The first, and most important one, is what a Russian invasion of Ukraine means for U.S. national security. The answer is “not much,” which may help explain why the question is so rarely being asked. U.S. Secretary of State Tony Blinken answered his own rhetorical question, “why should Americans worry about Ukraine?” by saying the issue is bigger than Ukraine, because what’s happening is this: You’ve got one country, Russia, by its actions saying that it can just change the borders of its neighbor by force, saying it can decide for its neighbor what its decisions are going to be, with whom it may choose to associate, not the people of that country through their elected government. You have a country saying it’s fine to have a sphere of influence where we basically bend neighbors in our area to our will, not their own choices.
And if we let that go with impunity, then I think we open a huge Pandora’s box where it’s not just Ukraine; it’s other autocratic countries around the world like Russia that say, “We’re going to do this too.” And that is a recipe for conflict. It’s a recipe for chaos. It’s a recipe for human suffering, and it’s a recipe for undermining democracy.
I’d bet Blinken would have a hard time selling this idea at, say, the Peoria World Affairs Council. The administration loves describing its approach to international affairs as being “a foreign policy for the middle class,” but the average American family could reasonably ask: “But how does this affect my family?” As Michael Brendan Dougherty notes in National Review, “As a potential NATO member, Ukraine is basically all liabilities and no benefits… This is why hawks don’t make their case with reference to Ukraine, Russia, and the United States. Instead, Ukraine is conflated with… well, everything.”
The second question is: does Ukraine have a shot of joining NATO? Blinken and the rest of the Biden administration are quite taken with the talking point that “Ukraine gets to choose its alliances.” That’s half of the story. The other half is that NATO requires unanimity among existing members for admitting a new member. NATO’s door is decidedly not open to Ukraine, because its members do not agree Ukraine’s accession would “contribute to the security of the North Atlantic area,” as the North Atlantic Treaty says aspirant members must.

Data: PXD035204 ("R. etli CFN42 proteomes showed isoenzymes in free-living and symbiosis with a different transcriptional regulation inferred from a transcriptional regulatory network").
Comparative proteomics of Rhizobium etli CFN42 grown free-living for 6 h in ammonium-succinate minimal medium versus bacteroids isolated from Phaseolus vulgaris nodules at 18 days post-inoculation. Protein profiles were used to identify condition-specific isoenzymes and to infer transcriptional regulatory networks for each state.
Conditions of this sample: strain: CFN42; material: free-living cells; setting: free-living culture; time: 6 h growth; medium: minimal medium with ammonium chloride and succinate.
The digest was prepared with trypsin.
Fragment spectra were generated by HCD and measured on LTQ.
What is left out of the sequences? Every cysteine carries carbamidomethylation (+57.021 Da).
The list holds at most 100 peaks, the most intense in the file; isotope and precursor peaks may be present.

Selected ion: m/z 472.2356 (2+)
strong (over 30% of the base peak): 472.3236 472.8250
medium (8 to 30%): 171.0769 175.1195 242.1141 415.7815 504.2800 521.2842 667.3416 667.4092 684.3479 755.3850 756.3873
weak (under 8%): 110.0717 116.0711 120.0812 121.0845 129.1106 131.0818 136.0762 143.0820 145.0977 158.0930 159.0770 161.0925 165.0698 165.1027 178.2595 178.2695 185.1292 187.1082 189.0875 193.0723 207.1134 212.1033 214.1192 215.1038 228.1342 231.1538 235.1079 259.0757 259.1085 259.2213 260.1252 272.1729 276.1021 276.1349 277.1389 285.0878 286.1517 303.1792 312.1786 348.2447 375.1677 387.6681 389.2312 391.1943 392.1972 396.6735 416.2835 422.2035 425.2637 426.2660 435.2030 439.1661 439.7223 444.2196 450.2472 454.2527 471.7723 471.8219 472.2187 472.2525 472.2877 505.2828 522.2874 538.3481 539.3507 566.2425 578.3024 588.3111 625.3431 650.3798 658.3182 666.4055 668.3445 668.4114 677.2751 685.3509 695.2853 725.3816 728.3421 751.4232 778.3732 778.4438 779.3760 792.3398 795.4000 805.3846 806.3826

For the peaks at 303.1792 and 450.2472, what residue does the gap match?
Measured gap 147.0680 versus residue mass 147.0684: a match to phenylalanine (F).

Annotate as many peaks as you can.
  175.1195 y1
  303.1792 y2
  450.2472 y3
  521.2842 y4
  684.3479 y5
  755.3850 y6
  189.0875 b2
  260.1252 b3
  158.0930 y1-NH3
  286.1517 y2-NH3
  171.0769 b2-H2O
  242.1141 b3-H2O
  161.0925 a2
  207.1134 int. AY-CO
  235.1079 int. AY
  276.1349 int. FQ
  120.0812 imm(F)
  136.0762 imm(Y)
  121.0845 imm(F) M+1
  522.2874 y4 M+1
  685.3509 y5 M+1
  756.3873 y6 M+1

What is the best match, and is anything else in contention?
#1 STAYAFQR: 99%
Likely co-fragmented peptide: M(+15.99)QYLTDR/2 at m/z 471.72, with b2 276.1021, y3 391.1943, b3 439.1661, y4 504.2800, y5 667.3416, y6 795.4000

That is how we got the logrolled muddle of the 2008 Bucharest Declaration, which split the baby by saying that Ukraine and Georgia will join NATO someday (the U.S. and Eastern European aspiration) but declined to grant them Membership Action Plans (the Western European reality‐check).
There’s a third question here: what does Vladimir Putin want? Nobody except him can answer the question definitively, of course, and even he may not know what his lowest acceptable payoff may be. So I tend to bracket confident assertions that the 2008 NATO pledge to expand to Ukraine is merely a “convenient excuse” because Putin also wants to keep Ukraine from becoming a successful democracy, because that could create a political model next door to Russia that he fears could inspire his own citizens.
So let’s work from three things that seem clearly true: first, the United States (and, by extension, NATO) is not going to fight Russia in Ukraine if it invades because it does not have interests that warrant the risk. Second, Ukraine’s chances of joining NATO in the policy‐relevant future approach zero. Finally, Moscow’s fear of Ukraine joining NATO is at least a central factor contributing to Russian fears and threats.
If all of these are true, it’s a puzzle why U.S. diplomats have declined to make a serious counteroffer to Russia’s (absurdly ambitious) treaty proposal. At the center of that proposal (and almost every Russian utterance about the crisis) has been the prospect of Ukraine joining NATO. If we concede that it is not going to join NATO, and that NATO is not going to fight for Ukraine, and that fear of Ukraine joining NATO is at the center of the Russian calculus, why not try conceding the obvious? It might be difficult for the administration to do so for fear of appearing to reward Russian thuggery, but the alternative is holding Ukraine’s door open to a Russian invasion. Since the latter seems clearly worse than the former, this might not be the best time to pound the table about abstract principles.
NATO or the United States cannot commit to never allow a country to join. But given that Ukraine has next to no hope of joining, engaging seriously with Russia on that point may hold the only hope of forestalling a brutal war that Ukraine would lose. As the days tick by, the cost of trying seems clearly lower than the cost of digging in on the principle that Ukraine has the right to do something it can’t do.
Justin Logan is a senior fellow at the Cato Institute. He is an expert on U.S. grand strategy, international relations theory, and American foreign policy. His current research focuses on the shifting balance of power in Asia—specifically with regard to China—and the limited relevance of the Middle East to U.S. national security.